One who frequently engages in excessive complaining, negative banter and/or a genuinely poor and downbeat attitude. Naysayers are distinguished by their tendency to consistently view the glass half empty, make frequent one-way trips to negative town, and constantly emphasize the worst of a situation. They have the capacity to rant and whine for hours on end about the most insignificant inconveniences. They tend to travel solo, but have the keen ability to spread their pessimistic attitude to a group of unsuspecting bystanders and encourage others to employ their mindset.
    Naysayers tend to blend in with those around them rather well, granted they have learned over the years to adapt to their surroundings. However, when the opportunity arises, their true nature will be exposed and they will stop at nothing to exclude others or bring a general sense of negativity to any situation.
    Not to be confused with non-naysayers who fight against the negativity brought forth by naysayers, make the best of a situation and are not afraid to call out a naysayer on the spot.

  6. So the rouble situation will be a positive for Spain will it Derek? Leave it out old son and try to use your own definitions. If you can dredge any up, from that Pollyanna mind of yours.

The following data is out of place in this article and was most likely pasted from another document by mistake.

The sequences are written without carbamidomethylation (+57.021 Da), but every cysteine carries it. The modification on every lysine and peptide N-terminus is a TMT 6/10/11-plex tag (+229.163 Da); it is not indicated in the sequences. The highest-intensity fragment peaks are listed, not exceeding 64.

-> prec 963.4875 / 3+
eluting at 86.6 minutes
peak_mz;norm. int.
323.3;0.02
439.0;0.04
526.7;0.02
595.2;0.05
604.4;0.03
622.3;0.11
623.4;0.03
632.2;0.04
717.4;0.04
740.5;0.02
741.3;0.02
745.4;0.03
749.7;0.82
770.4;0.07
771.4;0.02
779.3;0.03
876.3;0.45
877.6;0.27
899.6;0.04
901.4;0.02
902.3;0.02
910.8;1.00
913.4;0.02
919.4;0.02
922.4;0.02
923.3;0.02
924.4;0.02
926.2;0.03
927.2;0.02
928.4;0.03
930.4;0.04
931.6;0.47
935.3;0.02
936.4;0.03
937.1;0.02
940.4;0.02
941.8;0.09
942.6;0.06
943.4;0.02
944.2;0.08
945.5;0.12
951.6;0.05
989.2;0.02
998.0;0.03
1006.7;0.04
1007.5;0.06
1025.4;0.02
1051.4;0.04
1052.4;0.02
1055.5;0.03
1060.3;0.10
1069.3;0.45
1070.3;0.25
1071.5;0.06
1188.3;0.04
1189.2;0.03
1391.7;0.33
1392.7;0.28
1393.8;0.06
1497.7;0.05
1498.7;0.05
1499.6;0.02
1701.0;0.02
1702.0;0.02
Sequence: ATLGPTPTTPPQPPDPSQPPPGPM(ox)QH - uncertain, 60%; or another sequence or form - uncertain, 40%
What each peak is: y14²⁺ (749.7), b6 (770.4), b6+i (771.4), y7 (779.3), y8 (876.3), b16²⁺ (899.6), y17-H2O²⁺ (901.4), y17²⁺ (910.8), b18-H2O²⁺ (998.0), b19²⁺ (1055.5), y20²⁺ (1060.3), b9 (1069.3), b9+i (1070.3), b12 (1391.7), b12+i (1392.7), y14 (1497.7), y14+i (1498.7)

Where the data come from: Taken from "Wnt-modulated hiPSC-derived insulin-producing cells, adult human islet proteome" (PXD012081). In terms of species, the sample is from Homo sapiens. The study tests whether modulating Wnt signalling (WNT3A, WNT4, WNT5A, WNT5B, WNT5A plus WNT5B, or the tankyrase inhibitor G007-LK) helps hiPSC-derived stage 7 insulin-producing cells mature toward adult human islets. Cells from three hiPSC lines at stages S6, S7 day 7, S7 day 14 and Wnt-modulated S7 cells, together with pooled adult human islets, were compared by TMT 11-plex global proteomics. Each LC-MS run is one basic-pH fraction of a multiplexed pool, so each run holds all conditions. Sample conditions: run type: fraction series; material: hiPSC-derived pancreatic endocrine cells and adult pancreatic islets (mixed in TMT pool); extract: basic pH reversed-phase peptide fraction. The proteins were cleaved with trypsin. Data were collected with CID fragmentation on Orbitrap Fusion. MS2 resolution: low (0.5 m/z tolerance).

7. Derek, pretty obvious if the Russian currency has halved then many will not be able to pay double for a property in Spain and then further down the income ladder, others will not be able to afford a holiday there… The smart Russian money moved out of Russia a long time ago and purchased properties in big cities where they rent them out for a good return and increase in capital, that is not Spain BTW. On another note, one of my Spanish neighbours has cancer and the MRI scanner does not work but they have put a camera inside and said it looks too big to operate.. He is disabled and he has to pay for his own transport to hospital and back on his small pension, wants to go in a home as there are no hospices in that area and he will have to pay his own care costs and his pension does not meet this, can’t sell his property quickly I would have thought. No free transport in Spain, no home help for him.. I have offered to top him up if required but Spain is not a good place if you are ill and there on your own, even if you are Spanish.

  8. There are thousands of empty properties for sale in Spain and they were particularly targetting the Russian and Chinese markets (Golden Visa etc.) in an effort to offload them so this will undoubtedly have some affect on sales.

  9. Derek you old rosy spec rascal, you’re not going to convince anyone but yourself and those unfortunately stuck in Spain. Have you actually read the OP article which led to comments?

    Did you watch Putin today trying to make a case for Russia’s collapsing economy which will impact on even the already suspect euro zone economies? Those Russians who are supposed to have bought in Spain are already on a downer.